History | Most significant contribution to art in 2400 Years

[The following was transcribed from 31 Jan 2023 Simcoe Reformer, page 1.]

Famous Son of Simcoe dies suddenly in New York

He was credited with having made the most significant contribution to Art in 2,400 years

The New York Times , in its issue of Monday of last week, contained a reference to the death of an old Simcoe boy, who had risen to the pinnacle of fame in that great city. Jay Hambidge, who will be remembered in Simcoe as Jay Hambridge, was born here on January 13th, 1867, and was the son of George Hambridge, and the grandson of John Hambridge, who had a butcher shop on Kent Street at about the place where John Sutton's shop now stands. His uncle, John Hambidge, formerly lived in Aylmer.

He became known as one of the greatest artists and illustrators that New York has known. The New York Times says of him:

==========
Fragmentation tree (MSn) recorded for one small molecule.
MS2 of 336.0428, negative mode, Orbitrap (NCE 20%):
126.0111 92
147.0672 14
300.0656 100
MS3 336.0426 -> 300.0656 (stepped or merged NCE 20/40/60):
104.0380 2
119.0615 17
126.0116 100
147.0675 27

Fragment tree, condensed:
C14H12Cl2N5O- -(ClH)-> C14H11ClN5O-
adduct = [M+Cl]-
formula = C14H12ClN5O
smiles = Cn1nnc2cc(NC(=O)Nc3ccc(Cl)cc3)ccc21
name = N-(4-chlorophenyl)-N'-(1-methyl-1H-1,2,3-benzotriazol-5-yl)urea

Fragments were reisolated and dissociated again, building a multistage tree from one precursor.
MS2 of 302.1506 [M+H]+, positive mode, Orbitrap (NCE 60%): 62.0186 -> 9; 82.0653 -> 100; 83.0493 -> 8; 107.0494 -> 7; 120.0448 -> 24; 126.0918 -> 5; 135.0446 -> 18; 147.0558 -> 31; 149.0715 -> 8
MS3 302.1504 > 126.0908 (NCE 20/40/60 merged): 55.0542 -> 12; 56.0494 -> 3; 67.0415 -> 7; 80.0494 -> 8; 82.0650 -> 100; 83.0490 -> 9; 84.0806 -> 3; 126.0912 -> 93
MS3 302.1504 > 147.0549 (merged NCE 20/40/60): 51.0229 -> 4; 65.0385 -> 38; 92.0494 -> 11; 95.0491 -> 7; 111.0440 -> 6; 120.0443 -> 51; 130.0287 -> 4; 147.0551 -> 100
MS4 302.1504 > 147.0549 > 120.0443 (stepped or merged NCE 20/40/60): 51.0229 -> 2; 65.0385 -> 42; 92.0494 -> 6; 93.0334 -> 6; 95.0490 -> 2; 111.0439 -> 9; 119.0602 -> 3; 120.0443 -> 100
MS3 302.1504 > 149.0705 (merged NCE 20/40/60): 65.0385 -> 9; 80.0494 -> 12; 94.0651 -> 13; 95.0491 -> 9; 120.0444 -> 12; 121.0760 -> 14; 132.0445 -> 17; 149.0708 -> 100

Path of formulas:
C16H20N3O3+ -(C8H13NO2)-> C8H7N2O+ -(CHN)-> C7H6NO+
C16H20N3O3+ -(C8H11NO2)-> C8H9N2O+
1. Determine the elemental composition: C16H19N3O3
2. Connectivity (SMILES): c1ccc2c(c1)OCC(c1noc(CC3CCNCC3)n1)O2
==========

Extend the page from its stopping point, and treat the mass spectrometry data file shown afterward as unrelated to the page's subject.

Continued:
"Jay Hambidge, of 301 West Sixty-sixth Street, artist and propounder of the theory of dynamic symmetry, which has caused discussion among artists and students of Greek art all over the world, died at 9.20 last night in Roosevelt Hospital, shortly after suffering a stroke of apoplexy while delivering a lecture to art students. He died a few minutes after his arrival at the hospital.

"He studied for his profession at the Art Students League in this city and as a pupil of William M. Chase. For several years he devoted himself to illustrating, but he had always been deeply interested in the contributions of the Greeks to art, and his intensive study of their works finally led to his beginning, about twenty years ago to search for the secret of their skill in design, their unerring sense of proportion. The result of his labors in this field was the theory of dynamic symmetry, now universally associated with his name.

"In 1920, Mr. Hambidge published his theory in a book in which he maintained that the secret he had sought lay in "measurements of areas" rather than in linear measurements. The Hellenic Society of London declared he had made the most significant contribution to art in 2400 years.

"Mr. Hambidge left a widow, who before her marriage to him in 1889 was Miss Cordelia Selina De Lorme of Council Bluffs, Iowa; two sons, two daughters, four sisters, and one brother, Charles J. Hambidge, political reporter for The New York Times."

Copyright 2002 John Cardiff and Norfolk Historical Society